Editing? Ask Yourself This. And This.

manuscript and notebook She Who Comes Forth work in progressI’m in the process of turning this pile of scribbled-upon paper into a book. In other words, I’m editing the first draft of my work in progress. (Well, okay, I’m actually working with a Word document, but it started out with pen on paper).

As I work through each of the fifteen sections that may very well end up being chapters, I ask myself questions like these:

blue flames question markWhy?

Is this logical?

Would it really take that long?

Could it possibly happen that fast?

Why this word/sentence/paragraph? What do they add to the story?

Why would he/she/they say/do/think/want that?

Does she know that yet? Why would she care?


The first whack at the first draft is really hard. And annoying. Here’s why: to create that first draft, the imagining part of my brain worked full blast, making up scenes and putting down words. That was hard enough.

But editing that first draft is a negotiation between the Editor side of the brain — asking all those questions — and the Imaginer, who must re-imagine and re-create. “Hey you, this doesn’t make sense. Come here and fix it!” The two sides don’t always get along. The Imaginer is a free spirit and doesn’t like being ordered around. The Editor is a bit obsessive.

In fact, I started writing this post to get away from the situation. Sections #6 and #7 needed some significant tweaks to make plausible a really important scene in Section #14. Think Rubik’s Cube. And I finally got around to figuring out just how many days elapse over the course of the first ten sections. Surprise! There’s no way my character could get a reply on Day 19 to a letter she sent on Day 15. It’s a long way from Luxor, Egypt to Providence, Rhode Island, and no one was sending emails, texts, or even faxes in 1962!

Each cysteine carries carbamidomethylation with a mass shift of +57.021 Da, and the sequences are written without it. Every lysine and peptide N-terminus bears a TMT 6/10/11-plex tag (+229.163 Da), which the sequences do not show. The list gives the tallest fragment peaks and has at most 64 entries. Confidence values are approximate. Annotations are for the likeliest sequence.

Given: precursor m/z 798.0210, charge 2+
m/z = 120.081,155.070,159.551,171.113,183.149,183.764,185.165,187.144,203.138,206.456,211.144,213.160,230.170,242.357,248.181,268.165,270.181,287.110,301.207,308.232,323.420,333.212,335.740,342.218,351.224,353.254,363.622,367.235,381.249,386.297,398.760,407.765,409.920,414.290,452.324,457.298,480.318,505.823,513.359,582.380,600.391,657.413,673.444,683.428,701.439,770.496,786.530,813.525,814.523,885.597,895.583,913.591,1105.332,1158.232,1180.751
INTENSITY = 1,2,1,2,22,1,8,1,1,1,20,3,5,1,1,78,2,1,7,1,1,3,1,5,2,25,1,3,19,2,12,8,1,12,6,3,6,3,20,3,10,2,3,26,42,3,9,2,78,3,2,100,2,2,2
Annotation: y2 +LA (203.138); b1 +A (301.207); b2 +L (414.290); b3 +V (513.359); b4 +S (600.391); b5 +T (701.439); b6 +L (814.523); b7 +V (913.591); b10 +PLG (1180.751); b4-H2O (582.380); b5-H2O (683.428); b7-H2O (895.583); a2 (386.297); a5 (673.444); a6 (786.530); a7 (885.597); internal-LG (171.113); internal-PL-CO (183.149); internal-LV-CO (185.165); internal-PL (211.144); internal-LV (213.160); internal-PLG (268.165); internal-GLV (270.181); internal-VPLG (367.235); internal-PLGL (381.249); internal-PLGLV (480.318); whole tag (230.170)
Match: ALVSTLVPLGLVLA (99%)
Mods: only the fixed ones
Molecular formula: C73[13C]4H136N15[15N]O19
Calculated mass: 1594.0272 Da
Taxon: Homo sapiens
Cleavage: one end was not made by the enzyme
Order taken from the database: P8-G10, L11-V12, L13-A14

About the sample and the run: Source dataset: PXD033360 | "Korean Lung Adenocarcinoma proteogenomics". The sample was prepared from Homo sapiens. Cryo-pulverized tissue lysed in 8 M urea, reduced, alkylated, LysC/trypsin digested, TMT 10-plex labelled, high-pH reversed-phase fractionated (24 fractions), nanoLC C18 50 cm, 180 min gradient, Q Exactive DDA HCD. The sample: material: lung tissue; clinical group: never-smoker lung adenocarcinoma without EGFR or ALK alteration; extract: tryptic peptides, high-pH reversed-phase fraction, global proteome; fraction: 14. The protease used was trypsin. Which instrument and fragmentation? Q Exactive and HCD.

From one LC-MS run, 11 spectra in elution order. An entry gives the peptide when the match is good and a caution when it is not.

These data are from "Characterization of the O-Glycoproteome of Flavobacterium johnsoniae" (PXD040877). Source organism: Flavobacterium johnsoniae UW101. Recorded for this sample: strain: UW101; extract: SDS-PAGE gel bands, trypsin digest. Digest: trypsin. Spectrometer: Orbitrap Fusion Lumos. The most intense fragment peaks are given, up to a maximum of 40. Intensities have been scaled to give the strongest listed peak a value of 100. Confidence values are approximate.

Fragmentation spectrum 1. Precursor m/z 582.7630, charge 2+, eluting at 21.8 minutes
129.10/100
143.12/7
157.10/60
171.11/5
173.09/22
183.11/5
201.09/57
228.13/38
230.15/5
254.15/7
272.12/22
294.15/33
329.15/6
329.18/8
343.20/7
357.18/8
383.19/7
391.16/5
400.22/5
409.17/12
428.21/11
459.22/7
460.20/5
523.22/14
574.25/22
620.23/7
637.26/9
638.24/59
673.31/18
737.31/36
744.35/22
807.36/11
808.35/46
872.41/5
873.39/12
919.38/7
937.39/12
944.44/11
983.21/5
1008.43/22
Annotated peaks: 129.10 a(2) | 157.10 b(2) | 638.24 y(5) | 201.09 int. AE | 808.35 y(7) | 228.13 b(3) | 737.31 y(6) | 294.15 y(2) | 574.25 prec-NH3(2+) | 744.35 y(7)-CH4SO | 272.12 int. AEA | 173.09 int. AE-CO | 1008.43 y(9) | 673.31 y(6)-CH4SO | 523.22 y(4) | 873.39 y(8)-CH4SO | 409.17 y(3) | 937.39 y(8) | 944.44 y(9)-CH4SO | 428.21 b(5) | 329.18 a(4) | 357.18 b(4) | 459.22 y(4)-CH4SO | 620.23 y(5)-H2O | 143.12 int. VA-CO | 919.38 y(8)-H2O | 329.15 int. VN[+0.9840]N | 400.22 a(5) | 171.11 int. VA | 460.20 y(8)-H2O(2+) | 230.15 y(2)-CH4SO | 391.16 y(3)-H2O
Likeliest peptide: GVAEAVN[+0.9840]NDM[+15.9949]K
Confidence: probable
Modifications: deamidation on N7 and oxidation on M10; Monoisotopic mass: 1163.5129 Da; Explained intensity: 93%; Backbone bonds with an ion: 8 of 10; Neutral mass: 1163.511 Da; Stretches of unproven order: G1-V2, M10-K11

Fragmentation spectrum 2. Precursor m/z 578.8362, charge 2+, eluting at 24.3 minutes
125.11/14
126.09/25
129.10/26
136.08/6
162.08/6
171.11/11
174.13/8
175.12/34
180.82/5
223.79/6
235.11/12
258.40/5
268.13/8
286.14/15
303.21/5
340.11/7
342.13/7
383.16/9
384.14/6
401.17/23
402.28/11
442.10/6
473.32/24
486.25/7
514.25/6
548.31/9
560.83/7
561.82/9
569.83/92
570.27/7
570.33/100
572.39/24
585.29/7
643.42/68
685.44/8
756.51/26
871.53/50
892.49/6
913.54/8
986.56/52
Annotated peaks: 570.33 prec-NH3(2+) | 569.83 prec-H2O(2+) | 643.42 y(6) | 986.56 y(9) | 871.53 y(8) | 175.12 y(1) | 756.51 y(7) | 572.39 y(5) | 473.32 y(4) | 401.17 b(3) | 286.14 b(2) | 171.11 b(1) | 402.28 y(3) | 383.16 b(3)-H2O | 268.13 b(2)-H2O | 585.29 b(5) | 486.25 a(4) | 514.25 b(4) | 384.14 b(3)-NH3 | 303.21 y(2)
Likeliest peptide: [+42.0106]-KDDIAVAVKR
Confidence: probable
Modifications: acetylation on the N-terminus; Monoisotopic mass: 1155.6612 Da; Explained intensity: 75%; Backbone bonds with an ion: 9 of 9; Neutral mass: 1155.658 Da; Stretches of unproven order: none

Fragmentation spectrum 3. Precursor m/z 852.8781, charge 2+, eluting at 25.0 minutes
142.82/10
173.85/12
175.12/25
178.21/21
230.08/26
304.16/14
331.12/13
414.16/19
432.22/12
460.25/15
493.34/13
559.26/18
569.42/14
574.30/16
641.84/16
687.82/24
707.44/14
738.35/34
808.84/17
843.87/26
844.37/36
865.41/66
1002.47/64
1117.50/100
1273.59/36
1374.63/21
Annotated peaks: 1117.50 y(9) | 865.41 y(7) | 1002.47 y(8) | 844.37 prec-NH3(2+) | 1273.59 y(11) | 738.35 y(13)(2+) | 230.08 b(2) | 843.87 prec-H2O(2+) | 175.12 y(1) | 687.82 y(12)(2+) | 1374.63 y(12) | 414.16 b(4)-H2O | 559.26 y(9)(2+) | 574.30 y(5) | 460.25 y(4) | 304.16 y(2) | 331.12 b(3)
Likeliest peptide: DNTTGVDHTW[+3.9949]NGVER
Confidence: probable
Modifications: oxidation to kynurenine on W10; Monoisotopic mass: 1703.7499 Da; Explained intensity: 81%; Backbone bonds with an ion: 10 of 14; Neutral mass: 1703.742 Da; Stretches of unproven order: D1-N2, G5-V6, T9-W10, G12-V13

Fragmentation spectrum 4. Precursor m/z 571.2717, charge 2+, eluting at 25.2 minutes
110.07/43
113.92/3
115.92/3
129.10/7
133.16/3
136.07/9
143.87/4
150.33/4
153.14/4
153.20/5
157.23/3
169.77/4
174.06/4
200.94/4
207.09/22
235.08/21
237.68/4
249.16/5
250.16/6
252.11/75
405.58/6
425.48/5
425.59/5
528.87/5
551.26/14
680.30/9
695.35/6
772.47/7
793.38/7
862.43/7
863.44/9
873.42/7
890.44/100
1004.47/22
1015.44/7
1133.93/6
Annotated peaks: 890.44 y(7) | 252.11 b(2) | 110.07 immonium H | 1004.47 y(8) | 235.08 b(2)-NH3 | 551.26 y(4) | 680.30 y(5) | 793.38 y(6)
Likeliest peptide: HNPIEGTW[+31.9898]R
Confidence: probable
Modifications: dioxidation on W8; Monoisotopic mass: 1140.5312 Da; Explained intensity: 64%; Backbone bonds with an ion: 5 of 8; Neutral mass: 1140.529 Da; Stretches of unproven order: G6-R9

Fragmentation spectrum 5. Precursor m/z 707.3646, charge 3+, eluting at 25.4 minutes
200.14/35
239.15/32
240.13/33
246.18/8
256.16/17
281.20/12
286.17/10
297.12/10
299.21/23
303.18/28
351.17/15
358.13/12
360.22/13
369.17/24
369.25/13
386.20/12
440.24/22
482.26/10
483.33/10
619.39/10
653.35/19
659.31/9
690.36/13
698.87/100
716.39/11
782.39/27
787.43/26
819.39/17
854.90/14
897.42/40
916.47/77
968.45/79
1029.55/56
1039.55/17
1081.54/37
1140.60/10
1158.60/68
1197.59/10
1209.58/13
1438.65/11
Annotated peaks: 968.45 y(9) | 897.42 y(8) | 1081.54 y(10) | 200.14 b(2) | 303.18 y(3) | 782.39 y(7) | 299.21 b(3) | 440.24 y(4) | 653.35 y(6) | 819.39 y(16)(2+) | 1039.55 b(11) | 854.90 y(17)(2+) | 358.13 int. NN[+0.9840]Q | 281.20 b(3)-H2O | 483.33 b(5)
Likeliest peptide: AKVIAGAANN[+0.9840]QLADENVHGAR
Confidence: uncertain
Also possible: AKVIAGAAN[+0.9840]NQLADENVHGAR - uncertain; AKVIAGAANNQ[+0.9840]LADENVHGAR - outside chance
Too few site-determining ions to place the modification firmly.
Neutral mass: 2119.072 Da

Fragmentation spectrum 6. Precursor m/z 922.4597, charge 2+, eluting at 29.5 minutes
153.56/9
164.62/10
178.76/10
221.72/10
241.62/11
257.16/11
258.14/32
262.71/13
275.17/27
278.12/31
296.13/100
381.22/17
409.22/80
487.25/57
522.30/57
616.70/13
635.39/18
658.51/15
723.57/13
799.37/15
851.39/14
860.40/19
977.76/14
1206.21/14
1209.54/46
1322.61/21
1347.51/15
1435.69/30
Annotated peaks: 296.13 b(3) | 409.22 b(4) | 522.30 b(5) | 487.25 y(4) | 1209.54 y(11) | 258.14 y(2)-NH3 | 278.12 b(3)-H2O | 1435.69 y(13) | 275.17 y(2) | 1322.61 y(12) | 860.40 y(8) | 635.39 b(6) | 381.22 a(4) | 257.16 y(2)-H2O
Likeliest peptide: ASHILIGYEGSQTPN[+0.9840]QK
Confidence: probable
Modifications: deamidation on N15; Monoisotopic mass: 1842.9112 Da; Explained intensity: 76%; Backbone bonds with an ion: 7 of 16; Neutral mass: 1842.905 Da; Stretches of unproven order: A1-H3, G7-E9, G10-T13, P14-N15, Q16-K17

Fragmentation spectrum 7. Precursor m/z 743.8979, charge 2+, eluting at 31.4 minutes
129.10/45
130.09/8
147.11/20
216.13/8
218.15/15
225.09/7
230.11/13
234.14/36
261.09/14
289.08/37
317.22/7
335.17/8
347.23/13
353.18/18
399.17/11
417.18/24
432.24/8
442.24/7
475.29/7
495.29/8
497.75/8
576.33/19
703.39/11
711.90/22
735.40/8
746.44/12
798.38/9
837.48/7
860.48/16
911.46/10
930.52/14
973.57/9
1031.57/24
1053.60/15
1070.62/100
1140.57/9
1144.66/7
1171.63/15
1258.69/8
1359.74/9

Fix, fix, fix!

hammer and anvilI don’t know about other writers, but when I finish a scene or chapter, it’s tight, like a glued and clamped piece of woodwork. Each line cues the next one. There’s no gap into which a little extra can be wedged. If a scene needs to be adjusted or corrected, I have to wrench the whole thing apart and rebuild it.


Creating a timeline was a great idea. Inserting DAY 1, DAY 2, etc. into the text was an even better one. At last I feel in control of chronological details. I wish I’d thought of doing this earlier. A bonus fact I’ve discovered is that 1962 and 2018 share a calendar, so I can even get days of the week right. But then there are those moon phases, which aren’t the same.

Copy of Ray Bradbury's Something Wicked This Way Comes used paperback

From the basement’s random used book collection.

BTW, if you want to see writing with a lot of strong verbs and minimal use of that frowned-upon word, “was,” grab a copy of Ray Bradbury’s Something Wicked This Way Comes and read the first couple of chapters. It’s amazing, full-tilt action writing, and yet poignant and poetic. Something to strive for while massaging text.


    1. I don’t know why it took me so long to think of that trick. I’m always adding notes to myself in the WIP document (purple and all caps). Just have to remember to delete them before publishing!
      I’ve rediscovered all sorts of authors by reading books from our basement during 90 to 30 second rests when I’m exercising down there.